Okay, all you naysayers who have been castigating the Occupy Wall Streeters for being a bunch of partiers with no real agenda. In what is the most damning evidence yet that Wall Street cares not one iota about what’s good for the country, or good for investors, a high ranking Goldman Sachs executive finally had enough and resigned with a written piece in the New York Times about what a stink hole these Wall Street firms have become.

Greg Smith wrote in his resignation piece that these firms have become a “toxic stew of greed” that has little resemblance to the illustrious past of a firm like Goldman Sachs, that once prided itself on helping people and serving as a firm that prided itself on making its clients interests the prime directive, and as a consequence, became the world’s premiere investment firm.

Smith writes, “I don’t know of any illegal behavior, but will people push the envelope and pitch lucrative and complicated products to clients even if they are not the simplest investments or the ones most directly aligned with the client’s goals? Absolutely. Every day, in fact.”

This change in the culture of the way the financial firms work could have been something the 2008 crash cured, but because the government bailed out the firms and put very little restrictions on how the bailout money could be used, it instead reinforced the feeling these jerks who run these firms have that they can do anything they want, and the public be damned.

Further evidence of that is the fact that MF Global, the firm headed by that self-proclaimed financial genius Jon Corzine and which lost $1.6 billion of their investor’s money, has requested permission from the bankruptcy court handling its case to pay bonuses to the firm’s executives. Have these people no morals? One thing they certainly have is balls. It takes a lot of nerve to ask for bonuses after a performance that took money from farmers, ranchers, and business owners and made it disappear.

But that’s what these people think is perfectly acceptable. That’s why millions were paid out in bonuses from our money—the money we pay in taxes that was used to bail out these companies. They took a lot of it and gave it to themselves and their employees. Instead of being fired and thrown out on the street like they should have been, they were rewarded with millions, so they could go back to their mansions and keep living high on the hog while people were losing their jobs and homes thanks to their actions.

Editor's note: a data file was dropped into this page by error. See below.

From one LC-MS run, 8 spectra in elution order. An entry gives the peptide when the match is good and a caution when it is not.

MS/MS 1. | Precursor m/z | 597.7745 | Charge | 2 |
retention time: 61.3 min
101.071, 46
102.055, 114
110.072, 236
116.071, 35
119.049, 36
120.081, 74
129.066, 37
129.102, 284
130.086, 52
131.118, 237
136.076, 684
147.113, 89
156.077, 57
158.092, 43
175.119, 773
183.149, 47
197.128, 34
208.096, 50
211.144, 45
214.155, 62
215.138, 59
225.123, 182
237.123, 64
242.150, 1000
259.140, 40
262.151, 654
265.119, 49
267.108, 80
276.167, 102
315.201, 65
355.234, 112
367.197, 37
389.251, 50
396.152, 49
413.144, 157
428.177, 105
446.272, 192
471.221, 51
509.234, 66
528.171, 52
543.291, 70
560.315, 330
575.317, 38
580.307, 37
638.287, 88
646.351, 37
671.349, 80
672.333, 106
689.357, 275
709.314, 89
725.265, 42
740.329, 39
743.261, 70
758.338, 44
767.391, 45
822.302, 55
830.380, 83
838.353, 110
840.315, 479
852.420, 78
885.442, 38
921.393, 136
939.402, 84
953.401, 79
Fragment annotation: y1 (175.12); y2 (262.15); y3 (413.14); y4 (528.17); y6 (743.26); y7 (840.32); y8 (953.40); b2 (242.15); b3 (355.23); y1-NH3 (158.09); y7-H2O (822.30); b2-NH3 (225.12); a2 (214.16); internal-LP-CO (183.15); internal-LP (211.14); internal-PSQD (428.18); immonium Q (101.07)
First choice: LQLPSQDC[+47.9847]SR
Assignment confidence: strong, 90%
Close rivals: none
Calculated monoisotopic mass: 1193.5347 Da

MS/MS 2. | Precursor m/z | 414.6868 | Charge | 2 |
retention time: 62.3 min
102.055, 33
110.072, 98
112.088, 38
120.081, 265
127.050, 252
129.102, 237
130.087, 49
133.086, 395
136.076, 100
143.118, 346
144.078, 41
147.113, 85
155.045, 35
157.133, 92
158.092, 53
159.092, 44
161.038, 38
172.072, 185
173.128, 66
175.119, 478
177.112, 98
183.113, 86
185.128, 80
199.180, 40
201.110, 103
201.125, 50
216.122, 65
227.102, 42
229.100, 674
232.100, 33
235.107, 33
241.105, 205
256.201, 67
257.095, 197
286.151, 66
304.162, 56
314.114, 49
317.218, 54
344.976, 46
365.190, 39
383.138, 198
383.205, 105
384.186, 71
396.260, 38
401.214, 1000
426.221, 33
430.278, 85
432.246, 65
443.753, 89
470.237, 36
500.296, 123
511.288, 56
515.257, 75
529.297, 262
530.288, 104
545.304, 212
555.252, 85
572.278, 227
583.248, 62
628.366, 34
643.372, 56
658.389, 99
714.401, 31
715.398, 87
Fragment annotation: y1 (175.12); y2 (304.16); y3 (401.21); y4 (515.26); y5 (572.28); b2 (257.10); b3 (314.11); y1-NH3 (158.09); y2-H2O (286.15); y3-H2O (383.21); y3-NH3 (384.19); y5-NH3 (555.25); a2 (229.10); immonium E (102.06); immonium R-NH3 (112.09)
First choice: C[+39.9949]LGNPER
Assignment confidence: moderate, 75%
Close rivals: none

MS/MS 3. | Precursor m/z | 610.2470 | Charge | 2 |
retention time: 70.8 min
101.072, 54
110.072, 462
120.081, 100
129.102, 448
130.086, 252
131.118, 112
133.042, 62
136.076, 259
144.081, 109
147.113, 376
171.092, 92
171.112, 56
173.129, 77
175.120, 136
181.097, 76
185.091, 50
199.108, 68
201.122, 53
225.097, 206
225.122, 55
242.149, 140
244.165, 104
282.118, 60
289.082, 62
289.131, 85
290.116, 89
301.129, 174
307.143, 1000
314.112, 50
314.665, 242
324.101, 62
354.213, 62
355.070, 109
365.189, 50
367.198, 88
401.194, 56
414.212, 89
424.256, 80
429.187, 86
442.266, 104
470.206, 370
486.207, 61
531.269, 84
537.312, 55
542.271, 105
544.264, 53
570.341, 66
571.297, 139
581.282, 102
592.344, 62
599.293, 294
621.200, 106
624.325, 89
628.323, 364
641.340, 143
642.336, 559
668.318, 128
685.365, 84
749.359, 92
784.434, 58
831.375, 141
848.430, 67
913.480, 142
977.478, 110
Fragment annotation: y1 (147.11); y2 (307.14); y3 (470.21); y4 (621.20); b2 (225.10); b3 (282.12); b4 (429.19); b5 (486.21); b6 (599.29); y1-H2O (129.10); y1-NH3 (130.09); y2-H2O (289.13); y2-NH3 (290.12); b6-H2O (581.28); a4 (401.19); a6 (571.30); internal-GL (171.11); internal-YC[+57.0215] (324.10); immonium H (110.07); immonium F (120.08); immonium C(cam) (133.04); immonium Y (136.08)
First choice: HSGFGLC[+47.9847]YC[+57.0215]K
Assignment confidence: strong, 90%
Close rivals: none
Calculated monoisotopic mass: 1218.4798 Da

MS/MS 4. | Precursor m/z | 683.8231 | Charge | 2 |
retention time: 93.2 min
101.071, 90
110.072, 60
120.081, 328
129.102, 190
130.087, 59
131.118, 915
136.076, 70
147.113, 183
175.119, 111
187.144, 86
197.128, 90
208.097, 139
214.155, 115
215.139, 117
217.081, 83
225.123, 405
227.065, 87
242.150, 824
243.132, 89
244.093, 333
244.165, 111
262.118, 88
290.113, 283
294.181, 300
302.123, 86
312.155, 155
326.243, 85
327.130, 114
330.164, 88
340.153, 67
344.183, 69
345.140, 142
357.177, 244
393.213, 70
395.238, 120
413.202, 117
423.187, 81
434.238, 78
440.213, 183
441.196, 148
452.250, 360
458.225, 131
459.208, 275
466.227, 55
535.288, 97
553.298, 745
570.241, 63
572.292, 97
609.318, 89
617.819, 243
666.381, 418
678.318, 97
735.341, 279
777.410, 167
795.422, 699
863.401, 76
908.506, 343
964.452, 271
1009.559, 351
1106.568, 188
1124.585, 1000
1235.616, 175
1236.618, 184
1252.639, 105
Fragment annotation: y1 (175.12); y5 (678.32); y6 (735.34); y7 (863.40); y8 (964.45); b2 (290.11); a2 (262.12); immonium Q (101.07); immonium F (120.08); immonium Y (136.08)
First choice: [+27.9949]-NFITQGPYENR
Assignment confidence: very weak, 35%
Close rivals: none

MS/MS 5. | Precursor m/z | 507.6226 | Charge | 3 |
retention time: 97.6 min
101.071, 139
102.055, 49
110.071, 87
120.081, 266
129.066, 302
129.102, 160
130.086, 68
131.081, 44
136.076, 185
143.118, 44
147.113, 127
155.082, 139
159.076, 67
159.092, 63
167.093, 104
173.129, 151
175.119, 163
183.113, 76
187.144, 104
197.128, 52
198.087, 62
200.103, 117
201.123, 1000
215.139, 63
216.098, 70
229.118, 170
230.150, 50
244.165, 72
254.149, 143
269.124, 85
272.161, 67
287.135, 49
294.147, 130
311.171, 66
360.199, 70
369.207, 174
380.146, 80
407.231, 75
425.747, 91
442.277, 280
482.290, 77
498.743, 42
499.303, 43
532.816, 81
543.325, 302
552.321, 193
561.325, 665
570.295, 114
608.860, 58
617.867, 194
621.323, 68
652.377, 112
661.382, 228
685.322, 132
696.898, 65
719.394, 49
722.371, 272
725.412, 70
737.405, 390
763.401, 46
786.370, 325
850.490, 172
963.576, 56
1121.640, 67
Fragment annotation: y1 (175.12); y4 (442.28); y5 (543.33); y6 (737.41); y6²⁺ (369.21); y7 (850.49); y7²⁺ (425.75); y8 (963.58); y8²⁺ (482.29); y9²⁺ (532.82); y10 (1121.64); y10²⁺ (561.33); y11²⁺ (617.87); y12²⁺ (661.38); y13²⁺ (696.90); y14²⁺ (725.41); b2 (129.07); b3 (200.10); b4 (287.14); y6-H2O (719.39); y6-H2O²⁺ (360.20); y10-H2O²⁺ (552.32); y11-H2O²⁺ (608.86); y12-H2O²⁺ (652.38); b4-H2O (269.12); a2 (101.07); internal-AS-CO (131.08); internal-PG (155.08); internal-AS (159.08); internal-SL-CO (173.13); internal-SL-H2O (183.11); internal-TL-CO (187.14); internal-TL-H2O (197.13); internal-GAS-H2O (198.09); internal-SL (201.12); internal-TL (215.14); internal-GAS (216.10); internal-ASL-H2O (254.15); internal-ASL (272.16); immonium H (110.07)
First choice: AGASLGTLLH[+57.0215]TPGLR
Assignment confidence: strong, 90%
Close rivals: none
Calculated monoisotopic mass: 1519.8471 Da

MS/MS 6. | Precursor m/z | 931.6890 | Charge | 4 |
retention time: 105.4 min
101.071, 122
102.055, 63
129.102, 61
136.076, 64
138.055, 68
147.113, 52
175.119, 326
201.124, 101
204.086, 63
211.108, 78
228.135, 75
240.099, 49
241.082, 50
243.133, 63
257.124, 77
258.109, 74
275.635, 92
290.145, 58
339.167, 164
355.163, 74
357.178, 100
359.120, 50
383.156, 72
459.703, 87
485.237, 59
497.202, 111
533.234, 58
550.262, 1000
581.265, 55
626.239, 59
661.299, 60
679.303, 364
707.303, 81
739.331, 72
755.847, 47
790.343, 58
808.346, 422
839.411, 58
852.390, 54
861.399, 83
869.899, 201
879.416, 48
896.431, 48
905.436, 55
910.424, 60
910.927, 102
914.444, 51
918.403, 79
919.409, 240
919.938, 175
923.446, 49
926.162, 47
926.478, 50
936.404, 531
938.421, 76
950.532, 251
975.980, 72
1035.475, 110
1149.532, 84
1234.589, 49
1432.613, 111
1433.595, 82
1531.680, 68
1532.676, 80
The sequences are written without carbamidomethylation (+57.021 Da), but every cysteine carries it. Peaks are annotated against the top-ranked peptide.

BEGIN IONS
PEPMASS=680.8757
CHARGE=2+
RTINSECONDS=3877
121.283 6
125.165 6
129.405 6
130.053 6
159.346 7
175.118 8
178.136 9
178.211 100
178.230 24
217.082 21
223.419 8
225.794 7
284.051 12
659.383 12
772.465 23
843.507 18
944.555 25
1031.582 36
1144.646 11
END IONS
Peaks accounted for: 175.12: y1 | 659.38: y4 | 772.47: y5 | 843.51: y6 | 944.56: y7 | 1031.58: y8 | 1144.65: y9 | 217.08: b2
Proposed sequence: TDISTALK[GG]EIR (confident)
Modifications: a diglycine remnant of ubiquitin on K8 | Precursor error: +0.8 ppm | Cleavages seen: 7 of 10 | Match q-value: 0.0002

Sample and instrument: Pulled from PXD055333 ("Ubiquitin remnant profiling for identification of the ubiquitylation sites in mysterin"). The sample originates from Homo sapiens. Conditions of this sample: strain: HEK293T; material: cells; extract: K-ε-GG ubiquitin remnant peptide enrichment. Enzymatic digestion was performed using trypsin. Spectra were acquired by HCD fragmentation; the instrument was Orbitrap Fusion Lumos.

And before you start playing politics and blaming one political party or the other, be aware that it was President Bush who did the initial bailouts, and President Obama that continued it. This is something both parties are to blame for. Perhaps the millions that came back to them from the bailout money in the form of campaign contributions and lobbying expenditures had something to do with it. You think?

Now, I’m not suggesting that the government should have let these banks fail, and as a consequence have many people lose their pensions and retirement accounts. But any sane person would have put restrictions on the use of the bailout money. It should have gone strictly to the customers of these firms, and none of it to the executives. In fact, those executives should have been fired—not given large amounts of bonus money. When it was claimed that the business is so complicated they needed those people to stay, I would respond that you or I could have worked there and done just as good a job of ruining the economy as they did.

Another recent story revealed that some employees on Wall Street had their bonuses capped last year at $150,000. “It’s a bloodbath,” one Goldman Sachs employee told CNBC. “One girl was actually crying,” said another. Are they serious? People are struggling to not lose their homes and these people are crying over bonuses that are bigger than many people make in years of working.

Even David Stockman, the man who devised the “trickle down” economics for President Reagan, mentioned the issue in a recent interview.The biggest danger to recovery is the Federal Reserve. Bernanke and company are trashing the world-wide value of the dollar, and attempting to bail out the banks by raping grandma’s savings account,” he said. “Massive amounts of money are being transferred from the small saver to the bonus pool of the banks.”

Even on college campuses some of the anger is starting to spill through. On average, 25 percent of Yale graduates go into finance or consulting. But the Yale students that attended a Morgan Stanley information session faced a group of students chanting things like “Give change a chance, don’t go into finance,” and “We’ve got talent, we’ve got smarts, but our careers are moved by our hearts.”

People are quick to criticize the Occupy Wall Streeters for protesting Wall Street because there seems to be no target that will actually do something about the issue. But the government has shown itself to be on the side of Wall Street, and the recipient of their financial largesse, as have local governments and even police departments. So where should one go to protest this obscene behavior that doesn’t seem to have changed after one of the worst financial disasters in history? There isn’t anywhere to go. So expressing this anger at these gatherings is the only outlet there is. Maybe the message is getting through, if only in little spurts here and there, such as the resigning Goldman Sachs executive or the Yale students. Hopefully there will be more of these small incidents of individuals actually caring about the big picture, about working people’s lives, and about the future of our country, rather than about lining their pockets with millions no matter what the consequences.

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